Critical Choices: Lead, Follow, or WallowI was booked to facilitate a development and team planning retreat with a group of vice presidents of a large company. The group had a dinner the evening before our session to provide each other with updates and discuss common issues.

The company was going through turbulent and difficult times. Productivity and profitability were down. A recent organizational survey showed employee dissatisfaction and slipping engagement levels.  As each VP updated their colleagues he or she pointed to problems with unions, industry regulators, the board of directors, unmotivated employees, supervisor skill shortfalls, and company bureaucracy. Soon the group was in victim mode reinforcing each other in a “blame storming” session.

First on our agenda the next morning was our foundational framework on critical choices we all face in dealing with problems and setbacks. We can either lead, follow, or wallow. After discussing the differences in these three behaviors at senior executive levels, we reviewed a continuum ranging from plus 10 (Leading) to zero (Following) to negative 10 (Wallowing). Each participant provided an anonymous vote rating where this leadership team was on the continuum. The average score was – 6.

This shifted the conversation toward this team taking stronger responsibility and providing leadership. Instead of acting like thermometers reflecting the organization’s increasingly negative environment these executives agreed they must act like thermostats and reset the culture and mindsets of their teams and the organization. That’s leadership.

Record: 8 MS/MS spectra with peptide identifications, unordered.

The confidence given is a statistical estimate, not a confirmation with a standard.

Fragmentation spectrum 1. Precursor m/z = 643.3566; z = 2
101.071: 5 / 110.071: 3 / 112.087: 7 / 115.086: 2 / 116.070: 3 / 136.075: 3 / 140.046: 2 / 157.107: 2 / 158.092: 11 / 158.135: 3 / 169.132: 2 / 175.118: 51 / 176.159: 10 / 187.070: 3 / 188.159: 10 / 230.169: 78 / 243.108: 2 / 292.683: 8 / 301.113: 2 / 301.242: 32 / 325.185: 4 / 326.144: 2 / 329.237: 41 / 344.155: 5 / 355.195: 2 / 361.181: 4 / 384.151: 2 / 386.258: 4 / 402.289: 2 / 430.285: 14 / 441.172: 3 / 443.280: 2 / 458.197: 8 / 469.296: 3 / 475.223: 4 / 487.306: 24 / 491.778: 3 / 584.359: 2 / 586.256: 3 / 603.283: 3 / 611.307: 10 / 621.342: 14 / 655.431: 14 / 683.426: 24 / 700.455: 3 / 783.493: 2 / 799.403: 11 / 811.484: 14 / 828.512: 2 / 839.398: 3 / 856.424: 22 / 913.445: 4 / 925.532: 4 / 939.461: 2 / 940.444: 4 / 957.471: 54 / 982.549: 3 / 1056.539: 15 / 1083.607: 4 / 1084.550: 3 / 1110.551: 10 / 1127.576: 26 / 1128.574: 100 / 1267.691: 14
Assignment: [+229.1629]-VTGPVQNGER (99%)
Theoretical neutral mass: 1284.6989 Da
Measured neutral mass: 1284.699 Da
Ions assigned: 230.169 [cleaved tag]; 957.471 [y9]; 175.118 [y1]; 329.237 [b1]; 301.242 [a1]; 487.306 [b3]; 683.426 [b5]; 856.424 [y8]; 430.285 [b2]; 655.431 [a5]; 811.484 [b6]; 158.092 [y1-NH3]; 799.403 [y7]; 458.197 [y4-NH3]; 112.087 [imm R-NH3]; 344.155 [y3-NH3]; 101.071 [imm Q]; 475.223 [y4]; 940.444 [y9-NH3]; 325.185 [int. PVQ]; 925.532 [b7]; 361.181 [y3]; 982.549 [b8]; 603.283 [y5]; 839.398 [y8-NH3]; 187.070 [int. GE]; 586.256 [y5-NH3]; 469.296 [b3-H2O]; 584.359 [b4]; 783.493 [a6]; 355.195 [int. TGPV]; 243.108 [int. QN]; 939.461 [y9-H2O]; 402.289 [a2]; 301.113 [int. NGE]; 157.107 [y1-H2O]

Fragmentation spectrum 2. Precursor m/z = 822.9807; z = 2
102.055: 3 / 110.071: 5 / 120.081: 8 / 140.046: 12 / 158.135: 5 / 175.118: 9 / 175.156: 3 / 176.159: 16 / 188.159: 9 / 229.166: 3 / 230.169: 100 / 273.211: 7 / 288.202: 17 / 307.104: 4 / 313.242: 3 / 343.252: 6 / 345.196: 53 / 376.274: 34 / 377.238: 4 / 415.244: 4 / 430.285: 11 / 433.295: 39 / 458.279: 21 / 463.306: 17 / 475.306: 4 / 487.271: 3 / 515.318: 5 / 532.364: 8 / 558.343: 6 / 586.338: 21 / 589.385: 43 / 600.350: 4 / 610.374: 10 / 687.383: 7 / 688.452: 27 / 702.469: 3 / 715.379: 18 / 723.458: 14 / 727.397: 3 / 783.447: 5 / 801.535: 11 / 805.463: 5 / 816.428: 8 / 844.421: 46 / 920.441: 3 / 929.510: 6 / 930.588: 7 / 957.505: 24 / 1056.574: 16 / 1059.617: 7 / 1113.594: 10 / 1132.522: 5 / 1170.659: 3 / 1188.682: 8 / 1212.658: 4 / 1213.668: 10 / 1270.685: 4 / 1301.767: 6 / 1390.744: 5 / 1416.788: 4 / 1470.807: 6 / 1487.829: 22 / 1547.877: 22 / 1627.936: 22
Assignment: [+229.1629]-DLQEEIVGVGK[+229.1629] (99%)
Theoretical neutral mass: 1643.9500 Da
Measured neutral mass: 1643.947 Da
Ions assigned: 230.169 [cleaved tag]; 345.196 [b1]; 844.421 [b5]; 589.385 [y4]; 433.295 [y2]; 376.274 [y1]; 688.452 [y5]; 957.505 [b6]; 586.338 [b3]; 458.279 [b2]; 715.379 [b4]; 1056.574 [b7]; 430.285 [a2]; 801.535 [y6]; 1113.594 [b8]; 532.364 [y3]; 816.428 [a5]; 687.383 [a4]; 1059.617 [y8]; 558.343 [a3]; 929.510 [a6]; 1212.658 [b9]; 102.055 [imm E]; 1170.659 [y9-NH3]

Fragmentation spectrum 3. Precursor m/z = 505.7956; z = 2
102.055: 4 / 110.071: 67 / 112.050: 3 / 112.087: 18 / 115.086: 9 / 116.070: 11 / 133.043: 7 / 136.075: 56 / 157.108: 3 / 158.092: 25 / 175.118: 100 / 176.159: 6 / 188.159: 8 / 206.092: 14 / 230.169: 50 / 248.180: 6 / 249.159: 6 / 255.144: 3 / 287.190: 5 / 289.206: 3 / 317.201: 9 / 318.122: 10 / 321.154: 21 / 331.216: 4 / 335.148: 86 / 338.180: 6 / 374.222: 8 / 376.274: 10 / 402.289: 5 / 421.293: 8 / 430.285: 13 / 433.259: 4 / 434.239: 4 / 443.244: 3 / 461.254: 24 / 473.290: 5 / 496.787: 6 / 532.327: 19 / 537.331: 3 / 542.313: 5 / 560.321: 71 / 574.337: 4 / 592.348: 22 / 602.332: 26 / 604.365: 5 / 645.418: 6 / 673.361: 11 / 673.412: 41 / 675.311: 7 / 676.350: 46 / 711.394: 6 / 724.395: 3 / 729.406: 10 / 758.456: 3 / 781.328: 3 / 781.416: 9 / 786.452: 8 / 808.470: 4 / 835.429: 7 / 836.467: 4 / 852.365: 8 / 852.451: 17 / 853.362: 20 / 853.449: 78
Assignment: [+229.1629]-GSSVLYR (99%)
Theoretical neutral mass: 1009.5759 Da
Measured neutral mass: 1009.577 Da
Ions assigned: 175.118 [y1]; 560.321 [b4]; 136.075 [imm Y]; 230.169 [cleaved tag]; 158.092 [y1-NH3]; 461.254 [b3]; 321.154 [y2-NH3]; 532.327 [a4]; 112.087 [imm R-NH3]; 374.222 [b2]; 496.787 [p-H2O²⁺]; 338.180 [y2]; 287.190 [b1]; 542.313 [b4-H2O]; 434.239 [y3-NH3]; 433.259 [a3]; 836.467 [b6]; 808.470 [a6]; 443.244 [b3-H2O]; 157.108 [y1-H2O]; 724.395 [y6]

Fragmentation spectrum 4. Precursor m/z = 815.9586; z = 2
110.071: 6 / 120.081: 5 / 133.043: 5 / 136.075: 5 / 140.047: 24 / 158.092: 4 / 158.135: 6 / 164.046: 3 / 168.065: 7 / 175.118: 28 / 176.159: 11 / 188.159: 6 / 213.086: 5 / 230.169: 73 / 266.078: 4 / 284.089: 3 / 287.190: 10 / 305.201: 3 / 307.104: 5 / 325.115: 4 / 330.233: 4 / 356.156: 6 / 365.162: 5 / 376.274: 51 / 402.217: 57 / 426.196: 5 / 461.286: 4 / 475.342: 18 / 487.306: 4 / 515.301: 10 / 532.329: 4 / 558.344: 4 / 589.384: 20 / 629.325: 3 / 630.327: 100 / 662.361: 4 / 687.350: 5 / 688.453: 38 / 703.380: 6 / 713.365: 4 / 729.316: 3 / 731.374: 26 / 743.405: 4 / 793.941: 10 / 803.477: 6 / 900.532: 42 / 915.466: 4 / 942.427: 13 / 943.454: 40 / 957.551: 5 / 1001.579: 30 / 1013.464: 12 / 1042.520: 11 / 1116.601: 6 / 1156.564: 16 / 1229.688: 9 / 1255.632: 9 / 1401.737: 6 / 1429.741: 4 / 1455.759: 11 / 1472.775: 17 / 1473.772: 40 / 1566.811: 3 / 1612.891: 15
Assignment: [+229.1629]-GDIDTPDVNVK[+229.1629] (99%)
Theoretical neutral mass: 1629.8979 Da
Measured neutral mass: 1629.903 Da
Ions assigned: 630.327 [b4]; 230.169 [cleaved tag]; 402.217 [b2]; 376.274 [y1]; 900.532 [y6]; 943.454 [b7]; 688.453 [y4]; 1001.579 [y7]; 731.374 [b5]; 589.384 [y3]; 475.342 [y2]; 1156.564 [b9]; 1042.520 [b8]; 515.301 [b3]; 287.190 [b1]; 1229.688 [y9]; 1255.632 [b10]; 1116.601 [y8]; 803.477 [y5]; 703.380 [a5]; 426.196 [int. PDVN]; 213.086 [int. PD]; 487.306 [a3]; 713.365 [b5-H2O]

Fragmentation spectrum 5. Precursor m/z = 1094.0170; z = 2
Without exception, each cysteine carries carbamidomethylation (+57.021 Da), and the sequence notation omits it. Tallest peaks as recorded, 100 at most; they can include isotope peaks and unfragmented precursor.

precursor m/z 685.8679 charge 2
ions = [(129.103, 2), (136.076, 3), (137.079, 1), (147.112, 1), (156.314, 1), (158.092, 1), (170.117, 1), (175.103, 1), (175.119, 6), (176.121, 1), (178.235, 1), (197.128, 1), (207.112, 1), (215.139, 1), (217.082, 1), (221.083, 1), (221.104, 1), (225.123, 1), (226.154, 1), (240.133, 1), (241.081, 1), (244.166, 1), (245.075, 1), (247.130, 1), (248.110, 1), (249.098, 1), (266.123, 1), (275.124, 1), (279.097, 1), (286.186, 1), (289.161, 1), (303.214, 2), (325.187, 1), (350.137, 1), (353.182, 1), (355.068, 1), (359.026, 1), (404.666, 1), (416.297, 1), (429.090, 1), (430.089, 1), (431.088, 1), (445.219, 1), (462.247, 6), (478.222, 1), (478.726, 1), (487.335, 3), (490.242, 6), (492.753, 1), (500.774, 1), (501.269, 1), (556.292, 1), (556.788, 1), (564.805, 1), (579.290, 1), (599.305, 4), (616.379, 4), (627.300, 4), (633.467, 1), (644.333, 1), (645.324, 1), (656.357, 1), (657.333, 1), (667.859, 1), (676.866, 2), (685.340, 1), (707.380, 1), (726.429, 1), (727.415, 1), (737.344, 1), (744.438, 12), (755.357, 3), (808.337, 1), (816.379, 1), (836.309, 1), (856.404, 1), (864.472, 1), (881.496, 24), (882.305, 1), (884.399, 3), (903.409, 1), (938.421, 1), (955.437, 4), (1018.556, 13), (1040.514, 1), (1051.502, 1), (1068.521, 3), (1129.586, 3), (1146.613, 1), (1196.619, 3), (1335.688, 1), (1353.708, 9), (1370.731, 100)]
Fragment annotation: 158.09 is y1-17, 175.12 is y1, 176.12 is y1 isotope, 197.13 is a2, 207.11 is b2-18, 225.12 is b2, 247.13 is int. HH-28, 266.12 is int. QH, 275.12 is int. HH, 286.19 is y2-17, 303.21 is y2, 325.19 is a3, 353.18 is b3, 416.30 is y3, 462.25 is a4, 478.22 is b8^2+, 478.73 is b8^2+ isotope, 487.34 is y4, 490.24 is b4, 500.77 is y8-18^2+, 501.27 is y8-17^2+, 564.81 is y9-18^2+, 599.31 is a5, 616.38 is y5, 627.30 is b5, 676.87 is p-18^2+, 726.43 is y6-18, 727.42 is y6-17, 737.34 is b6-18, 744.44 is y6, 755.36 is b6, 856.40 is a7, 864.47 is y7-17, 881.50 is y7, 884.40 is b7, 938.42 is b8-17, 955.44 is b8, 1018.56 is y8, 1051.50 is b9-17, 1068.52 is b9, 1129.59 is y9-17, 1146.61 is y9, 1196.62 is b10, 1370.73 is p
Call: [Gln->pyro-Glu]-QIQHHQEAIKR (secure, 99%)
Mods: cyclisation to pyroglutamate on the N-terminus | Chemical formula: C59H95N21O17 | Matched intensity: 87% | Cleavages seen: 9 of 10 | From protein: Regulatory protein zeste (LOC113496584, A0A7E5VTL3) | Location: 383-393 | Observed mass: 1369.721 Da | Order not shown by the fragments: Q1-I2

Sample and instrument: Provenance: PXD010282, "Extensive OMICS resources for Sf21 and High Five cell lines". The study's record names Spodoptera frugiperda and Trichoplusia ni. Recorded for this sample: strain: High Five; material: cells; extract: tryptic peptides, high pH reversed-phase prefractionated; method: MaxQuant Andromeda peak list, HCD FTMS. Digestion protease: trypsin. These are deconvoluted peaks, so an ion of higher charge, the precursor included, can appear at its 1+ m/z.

In his Forbes column, “Taking Responsibility Is The Highest Mark Of Great Leaders“, Jack Zenger cites a study of a past colleague on key differences between managers passed over for promotion. “Accepts full responsibility for the performance of the work unit” most clearly distinguished their more effective peers.

Eleanor Roosevelt, American diplomat, writer, and U.S. First Lady once said, “In the long run, we shape our lives, and we shape ourselves. The process never ends until we die. And the choices we make are ultimately our own responsibility.”

Are you and your leadership team leading, following, or wallowing?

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